analysis The most "complex malware ever found" — Flame — has taken the information security world by surprise. Given that it is said to have been around for years, how did everyone miss it?
Several security research firms, including Symantec, Kaspersky and McAfee have been hard at work analysing a specific piece of malware in the past few days after the Iranian Computer Emergency Response Team posted an alert about malicious code designed to steal and exfiltrate information from infected computers back to a network of at least 10 command and control servers.
However, as Budapest University's Laboratory of Cryptography and System Security (CrySyS) reported in its analysis of the malware, it "may have been active for as long as five to eight years". CrySyS also reported that the malware's footprint is massive — some 20MB — in stark contrast to traditional malware, which attempts to keep as low a profile as possible to avoid detection. Furthermore, the malware also appears to regularly send out information to command and control servers, which should have raised the concerns of a discerning network administrator.
But despite these apparent red flags, the Flame war didn't heat up until just recently.
Stratsec manager for threat research and analysis Sergei Shevchenko told ZDNet Australia that it was possible that Flame had not been in the wild as long as initially reported. CrySyS' five-to-eight-year estimate relies on anecdotal evidence submitted by the Webroot community in 2007.
"The samples in those firstly reported cases happened to share the same filenames as Flame's own components, and could either have belonged to Flame family, or not ... could have been detected under different threat names and by different products, or not," Shevchenko said.
Kaspersky, McAfee and Symantec all believe that Flame has been around for two years, after detecting some of its components running back to 2010. So the issue wasn't necessarily that antivirus products weren't detecting Flame, but rather that they just didn't know what they were looking at until now.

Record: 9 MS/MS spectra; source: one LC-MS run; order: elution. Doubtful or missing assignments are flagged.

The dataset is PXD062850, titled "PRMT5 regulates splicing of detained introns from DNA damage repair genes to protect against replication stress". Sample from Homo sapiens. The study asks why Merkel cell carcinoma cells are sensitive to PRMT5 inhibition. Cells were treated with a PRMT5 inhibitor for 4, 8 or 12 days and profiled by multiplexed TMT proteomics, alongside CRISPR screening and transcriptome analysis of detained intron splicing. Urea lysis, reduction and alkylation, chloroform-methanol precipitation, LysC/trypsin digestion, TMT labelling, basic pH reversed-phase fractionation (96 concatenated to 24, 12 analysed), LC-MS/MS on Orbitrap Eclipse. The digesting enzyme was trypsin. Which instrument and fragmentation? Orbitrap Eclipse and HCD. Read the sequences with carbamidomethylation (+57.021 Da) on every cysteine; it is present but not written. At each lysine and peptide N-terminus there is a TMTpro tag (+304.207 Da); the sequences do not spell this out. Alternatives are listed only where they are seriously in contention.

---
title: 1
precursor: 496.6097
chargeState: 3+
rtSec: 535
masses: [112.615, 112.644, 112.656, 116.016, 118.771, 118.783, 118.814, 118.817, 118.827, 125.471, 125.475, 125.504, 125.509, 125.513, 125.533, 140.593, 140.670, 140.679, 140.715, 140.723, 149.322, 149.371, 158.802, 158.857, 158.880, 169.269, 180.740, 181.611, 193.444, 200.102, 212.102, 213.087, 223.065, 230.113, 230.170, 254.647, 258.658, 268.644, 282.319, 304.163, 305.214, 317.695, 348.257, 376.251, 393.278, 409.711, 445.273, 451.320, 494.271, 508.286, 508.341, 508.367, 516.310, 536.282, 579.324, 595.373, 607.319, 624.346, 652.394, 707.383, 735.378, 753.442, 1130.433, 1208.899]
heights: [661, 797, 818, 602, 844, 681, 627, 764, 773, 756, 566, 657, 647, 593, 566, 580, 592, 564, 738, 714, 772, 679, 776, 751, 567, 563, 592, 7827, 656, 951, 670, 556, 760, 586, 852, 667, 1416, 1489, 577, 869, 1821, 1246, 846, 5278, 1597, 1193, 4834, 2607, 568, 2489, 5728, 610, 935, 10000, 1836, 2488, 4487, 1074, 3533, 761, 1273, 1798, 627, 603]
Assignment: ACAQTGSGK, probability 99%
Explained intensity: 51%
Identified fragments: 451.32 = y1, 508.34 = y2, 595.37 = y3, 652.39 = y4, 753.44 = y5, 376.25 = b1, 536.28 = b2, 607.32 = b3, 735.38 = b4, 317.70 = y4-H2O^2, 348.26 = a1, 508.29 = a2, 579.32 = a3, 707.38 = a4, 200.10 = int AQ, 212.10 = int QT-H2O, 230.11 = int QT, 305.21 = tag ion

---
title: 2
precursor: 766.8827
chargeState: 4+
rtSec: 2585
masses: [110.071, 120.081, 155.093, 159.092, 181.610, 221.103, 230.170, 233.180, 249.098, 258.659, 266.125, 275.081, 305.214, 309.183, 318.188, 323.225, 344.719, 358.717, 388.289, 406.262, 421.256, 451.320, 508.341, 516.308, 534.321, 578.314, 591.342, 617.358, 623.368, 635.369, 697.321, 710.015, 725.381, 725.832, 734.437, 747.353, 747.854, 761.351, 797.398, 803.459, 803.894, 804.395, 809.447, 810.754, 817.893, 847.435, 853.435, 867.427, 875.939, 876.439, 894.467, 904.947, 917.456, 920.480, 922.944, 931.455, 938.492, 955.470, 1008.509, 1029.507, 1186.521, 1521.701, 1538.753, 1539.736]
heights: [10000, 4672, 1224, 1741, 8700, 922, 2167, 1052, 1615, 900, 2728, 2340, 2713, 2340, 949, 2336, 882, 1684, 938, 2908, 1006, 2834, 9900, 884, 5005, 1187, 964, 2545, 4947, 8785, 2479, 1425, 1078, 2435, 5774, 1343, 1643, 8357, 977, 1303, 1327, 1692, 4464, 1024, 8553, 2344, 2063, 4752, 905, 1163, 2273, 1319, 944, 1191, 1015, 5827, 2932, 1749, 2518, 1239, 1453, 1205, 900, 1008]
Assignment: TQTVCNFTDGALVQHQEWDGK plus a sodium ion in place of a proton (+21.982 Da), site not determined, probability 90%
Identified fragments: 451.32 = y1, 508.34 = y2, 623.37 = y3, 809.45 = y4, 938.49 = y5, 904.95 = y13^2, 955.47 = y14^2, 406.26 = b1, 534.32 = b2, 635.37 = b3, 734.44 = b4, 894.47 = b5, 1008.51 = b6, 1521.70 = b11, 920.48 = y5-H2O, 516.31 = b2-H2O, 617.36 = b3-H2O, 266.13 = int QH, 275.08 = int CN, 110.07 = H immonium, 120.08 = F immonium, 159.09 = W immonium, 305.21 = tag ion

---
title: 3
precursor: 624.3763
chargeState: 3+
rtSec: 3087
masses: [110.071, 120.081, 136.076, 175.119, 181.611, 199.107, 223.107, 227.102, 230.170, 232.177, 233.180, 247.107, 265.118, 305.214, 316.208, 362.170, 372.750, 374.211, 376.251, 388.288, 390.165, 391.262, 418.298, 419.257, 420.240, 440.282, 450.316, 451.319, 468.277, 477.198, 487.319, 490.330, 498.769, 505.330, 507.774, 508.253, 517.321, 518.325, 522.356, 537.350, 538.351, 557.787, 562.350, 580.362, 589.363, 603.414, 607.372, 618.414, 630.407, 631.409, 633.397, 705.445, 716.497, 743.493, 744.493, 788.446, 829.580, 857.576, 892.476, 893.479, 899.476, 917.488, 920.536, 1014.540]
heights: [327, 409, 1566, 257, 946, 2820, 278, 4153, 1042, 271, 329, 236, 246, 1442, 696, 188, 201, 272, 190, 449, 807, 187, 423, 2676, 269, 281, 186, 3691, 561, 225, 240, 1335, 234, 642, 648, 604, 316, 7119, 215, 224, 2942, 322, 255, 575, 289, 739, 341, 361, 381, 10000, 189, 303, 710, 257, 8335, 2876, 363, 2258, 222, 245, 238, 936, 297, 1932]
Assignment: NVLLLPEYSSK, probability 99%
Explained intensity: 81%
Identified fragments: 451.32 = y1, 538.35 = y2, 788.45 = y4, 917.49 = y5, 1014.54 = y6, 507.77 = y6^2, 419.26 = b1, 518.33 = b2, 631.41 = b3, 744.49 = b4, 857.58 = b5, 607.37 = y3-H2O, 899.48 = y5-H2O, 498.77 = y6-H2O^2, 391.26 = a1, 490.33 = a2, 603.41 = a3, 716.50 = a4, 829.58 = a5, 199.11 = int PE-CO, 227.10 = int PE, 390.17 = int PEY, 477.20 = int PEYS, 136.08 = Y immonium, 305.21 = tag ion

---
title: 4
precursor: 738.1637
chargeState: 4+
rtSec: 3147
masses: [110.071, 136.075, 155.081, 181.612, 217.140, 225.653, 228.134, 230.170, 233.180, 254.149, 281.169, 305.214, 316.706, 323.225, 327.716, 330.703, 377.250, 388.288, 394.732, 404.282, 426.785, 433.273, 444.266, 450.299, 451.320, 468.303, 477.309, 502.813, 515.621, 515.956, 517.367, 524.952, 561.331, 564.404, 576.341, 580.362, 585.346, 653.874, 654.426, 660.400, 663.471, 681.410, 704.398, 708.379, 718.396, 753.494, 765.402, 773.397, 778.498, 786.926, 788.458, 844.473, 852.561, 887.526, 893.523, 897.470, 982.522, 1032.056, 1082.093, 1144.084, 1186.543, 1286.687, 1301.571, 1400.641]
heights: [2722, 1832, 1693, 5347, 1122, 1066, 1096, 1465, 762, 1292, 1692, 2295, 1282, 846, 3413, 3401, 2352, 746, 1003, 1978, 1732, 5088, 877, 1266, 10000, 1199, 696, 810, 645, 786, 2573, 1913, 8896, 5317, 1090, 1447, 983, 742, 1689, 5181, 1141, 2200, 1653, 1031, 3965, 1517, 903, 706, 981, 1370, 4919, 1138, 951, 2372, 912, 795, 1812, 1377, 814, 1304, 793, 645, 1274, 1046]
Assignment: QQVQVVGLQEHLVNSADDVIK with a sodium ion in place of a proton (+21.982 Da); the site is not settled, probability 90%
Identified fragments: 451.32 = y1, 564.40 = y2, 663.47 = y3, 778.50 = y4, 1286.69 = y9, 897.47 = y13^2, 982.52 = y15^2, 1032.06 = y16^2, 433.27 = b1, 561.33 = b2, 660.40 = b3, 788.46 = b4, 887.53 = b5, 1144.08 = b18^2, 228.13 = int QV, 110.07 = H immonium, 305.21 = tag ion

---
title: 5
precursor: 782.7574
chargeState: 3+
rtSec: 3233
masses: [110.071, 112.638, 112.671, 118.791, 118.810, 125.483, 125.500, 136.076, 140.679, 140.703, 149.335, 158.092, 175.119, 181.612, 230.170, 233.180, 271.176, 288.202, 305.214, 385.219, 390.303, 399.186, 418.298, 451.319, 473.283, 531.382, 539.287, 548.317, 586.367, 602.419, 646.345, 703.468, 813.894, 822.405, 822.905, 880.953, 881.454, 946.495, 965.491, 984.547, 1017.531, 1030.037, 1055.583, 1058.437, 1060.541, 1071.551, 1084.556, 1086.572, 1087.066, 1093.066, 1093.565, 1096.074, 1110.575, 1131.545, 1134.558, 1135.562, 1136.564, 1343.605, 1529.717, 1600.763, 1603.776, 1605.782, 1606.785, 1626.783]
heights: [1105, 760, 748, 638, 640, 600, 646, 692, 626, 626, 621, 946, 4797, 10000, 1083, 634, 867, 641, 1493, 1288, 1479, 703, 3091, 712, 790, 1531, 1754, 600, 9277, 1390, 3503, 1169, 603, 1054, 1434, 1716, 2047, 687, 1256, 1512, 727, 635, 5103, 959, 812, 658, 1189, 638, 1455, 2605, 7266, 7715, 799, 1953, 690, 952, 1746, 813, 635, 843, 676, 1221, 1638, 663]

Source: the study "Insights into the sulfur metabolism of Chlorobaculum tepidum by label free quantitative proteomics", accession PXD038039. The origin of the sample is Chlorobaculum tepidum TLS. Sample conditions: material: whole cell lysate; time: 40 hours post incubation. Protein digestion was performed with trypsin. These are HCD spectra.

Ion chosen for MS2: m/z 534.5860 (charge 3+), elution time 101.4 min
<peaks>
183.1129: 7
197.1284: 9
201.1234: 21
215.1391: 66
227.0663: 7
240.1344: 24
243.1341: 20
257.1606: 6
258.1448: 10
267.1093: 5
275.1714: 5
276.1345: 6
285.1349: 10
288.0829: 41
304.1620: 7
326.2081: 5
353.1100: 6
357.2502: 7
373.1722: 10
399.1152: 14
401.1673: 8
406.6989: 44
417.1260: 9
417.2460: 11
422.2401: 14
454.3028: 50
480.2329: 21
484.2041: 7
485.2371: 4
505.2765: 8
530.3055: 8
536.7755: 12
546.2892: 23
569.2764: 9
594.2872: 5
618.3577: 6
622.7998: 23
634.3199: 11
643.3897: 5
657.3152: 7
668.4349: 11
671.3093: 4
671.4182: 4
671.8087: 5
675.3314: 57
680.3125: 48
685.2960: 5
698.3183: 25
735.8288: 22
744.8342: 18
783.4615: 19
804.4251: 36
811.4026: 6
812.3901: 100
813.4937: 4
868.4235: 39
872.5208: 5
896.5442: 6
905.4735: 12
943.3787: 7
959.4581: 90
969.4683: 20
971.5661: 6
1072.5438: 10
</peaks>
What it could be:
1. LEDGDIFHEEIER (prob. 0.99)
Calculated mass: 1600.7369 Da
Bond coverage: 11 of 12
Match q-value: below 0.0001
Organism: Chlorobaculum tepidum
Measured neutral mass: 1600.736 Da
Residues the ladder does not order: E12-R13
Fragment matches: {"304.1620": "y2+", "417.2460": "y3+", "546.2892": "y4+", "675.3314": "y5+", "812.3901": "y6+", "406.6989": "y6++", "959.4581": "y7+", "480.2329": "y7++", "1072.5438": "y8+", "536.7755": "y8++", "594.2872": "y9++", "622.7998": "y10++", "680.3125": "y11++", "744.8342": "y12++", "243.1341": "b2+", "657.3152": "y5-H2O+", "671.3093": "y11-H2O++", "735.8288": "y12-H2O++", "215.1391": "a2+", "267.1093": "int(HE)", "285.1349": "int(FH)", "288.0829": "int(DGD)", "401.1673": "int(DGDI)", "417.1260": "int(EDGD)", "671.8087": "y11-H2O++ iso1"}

Yet, Pure Hacking CTO Ty Miller believed it was simply a case of malware authors being a step ahead of antivirus companies.
"Malware detection is a tricky industry, as the hackers and the antivirus companies are both constantly racing for better bypass and detection techniques, respectively. Unfortunately, antivirus companies are behind the eight ball since it is easier to bypass known security controls, than it is to detect unknown threats," Miller said.
A well-trained network administrator could have been expected to detect the regular communications sent from the infected machines using intrusion detection/prevention systems (IPS/IDS). However, Miller notes there is a chicken-and-egg situation whereby IPS signatures are often only created once the malware is known. In addition, Flame's creators appear to have taken precautionary measures against network forensics. Flame uses SSL encryption, similar to that used to secure communications during online banking.
"The malicious network traffic is transferred over SSL and SSH tunnels, which are generally encrypted from end to end. This means that network-based intrusion prevention systems would not be able to detect rogue activities," Miller said.
Shevchenko agreed, stating that even if the traffic seemed odd, it would be impossible to decrypt without the right key to determine what was going on.
"Without knowing what algorithm the traffic is encrypted with and what keys were used to encrypt it, no security solution would be able to classify such traffic as malicious, without increasing the risk of false positive detections that may potentially block legitimate traffic," he said.
CrySiS' report also revealed that more than 50 domain names and over 15 distinct IP addresses were cycled to reduce and suspicious trends in activity that might be picked up by a network administrator.
Flame's larger file size didn't raise any flags; in fact, Kaspersky Labs security researcher Alexander Gostev noted that its large size was precisely why it wasn't discovered for so long — it simply didn't fit the profile.
Shevchenko said that the larger size of the malware points to a set of careless malware authors — who prefer to use high-level languages — or professional programmers that prefer to use third-party components and libraries that had evolved over time into highly reliable time-tested tools.
"This complacency might be explained with the fact the recently [hired] professional developers simply continued to work the way they used to ... developing lower-level components might sound like a nightmare idea to them," he said.